Protein Design Labs Inc. began enrolling participants fora 325-patient Phase II/III trial, sponsored by the NationalEye Institute, to test the effectiveness of the company'shuman monoclonal antibody in treatment of AIDS-relatedcytomegalovirus (CMV) retinitis.

The study, which Protein Design officials said representsthe largest placebo-controlled trial for CMV retinitis, willexamine the antibody, called MSL 109, in combinationwith one of two FDA approved antiviral drugs, eitherfoscarnet or ganciclovir. The former is marketed bySweden-based Astra AB and the latter is sold bySwitzerland-based Roche Holdings Ltd.

The National Eye Institute, part of the National Institutesof Health (NIH), of Bethesda, Md., will conduct the trialsat 14 U.S. medical centers.

Patients will receive one of the two approved drugs witha placebo or with 60 mg of monoclonal anti-CMVantibody once every two weeks. CMV is a progressivedisease and current therapies keep the virus in check forbetween 60 and 100 days, after which patients experiencerelapses and the virus spreads.

Peter Dworkin, Protein Design's director of corporatecommunications, said the primary endpoint of the PhaseII/III study is to determine if the monoclonal antibody canlengthen the time of remissions. Survival, preservation ofvisual function and number of hospitalizations aresecondary goals.

CMV is a common infection that becomes life-threatening in people whose immune systems arecompromised, such as AIDS patients and organ transplantrecipients.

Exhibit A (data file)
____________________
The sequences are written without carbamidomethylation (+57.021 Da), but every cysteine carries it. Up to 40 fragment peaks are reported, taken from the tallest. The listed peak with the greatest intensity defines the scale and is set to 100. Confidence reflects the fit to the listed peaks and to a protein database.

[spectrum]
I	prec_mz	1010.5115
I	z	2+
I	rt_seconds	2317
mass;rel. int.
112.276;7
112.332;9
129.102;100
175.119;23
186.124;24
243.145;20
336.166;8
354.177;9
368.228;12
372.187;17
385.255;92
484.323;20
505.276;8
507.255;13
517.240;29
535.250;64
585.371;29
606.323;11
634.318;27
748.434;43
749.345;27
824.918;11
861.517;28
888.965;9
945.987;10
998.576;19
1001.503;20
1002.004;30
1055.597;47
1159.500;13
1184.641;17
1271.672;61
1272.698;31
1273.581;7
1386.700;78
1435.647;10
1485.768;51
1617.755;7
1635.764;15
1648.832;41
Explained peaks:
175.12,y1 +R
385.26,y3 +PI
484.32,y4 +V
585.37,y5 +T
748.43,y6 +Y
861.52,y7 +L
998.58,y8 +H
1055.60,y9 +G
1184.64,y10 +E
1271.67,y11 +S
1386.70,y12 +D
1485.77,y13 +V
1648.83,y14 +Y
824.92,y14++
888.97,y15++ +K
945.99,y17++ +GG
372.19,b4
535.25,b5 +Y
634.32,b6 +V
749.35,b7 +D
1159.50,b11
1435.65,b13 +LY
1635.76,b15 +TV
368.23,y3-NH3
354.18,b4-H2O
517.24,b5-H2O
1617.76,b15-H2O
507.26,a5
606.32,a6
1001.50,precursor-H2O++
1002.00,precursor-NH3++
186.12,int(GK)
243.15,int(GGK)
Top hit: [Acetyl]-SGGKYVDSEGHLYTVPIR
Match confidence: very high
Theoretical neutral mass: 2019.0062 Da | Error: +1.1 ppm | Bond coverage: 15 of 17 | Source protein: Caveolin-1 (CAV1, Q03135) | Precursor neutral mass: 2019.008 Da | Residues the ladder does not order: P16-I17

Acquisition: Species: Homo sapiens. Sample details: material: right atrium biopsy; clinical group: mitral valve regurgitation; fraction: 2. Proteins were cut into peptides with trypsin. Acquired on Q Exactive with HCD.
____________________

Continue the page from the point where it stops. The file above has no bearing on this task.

Protein Design, which has two clinical trials under wayfor AIDS-related CMV retinitis, also is testing theantibody in a Phase II study for prevention of CMV incancer patients who undergo bone marrow transplants.

Dworkin said more than 30,000 of the estimated 200,000AIDS patients in the U.S. have CMV and another 10,000transplant recipients are infected.

In addition to the National Eye Institute trial, a Phase IIstudy of the monoclonal antibody for AIDS-related CMVretinitis was started in July by the NIH's NationalInstitute of Allergy and Infectious Diseases.

Protein Design licensed the anti-CMV antibody fromSwitzerland-based Sandoz Ltd., which has an option forco-promotion and co-marketing in North America.Protein Design licensed European marketing rights toBermuda-based Corange Ltd.

Dworkin said Protein Design envisions using themonoclonal antibody in combination with other therapies.The design of the Phase II/III National Eye Institute studywould allow physicians to test the antibody in associationwith treatments other than ganciclovir and foscarnet asthey are approved by the FDA.

Companies such as Chiron Corp., of Emeryville, Calif.,Gilead Sciences Inc., of Foster City, Calif., and IsisPharmaceuticals Inc., of Carlsbad, Calif., are evaluatingCMV retinitis therapies in late-stage clinicaldevelopment.

Protein Design (NASDAQ:PDLI) Thursday closed up$1.75 to $20.38, a 9 percent jump. n

-- Charles Craig

(c) 1997 American Health Consultants. All rights reserved.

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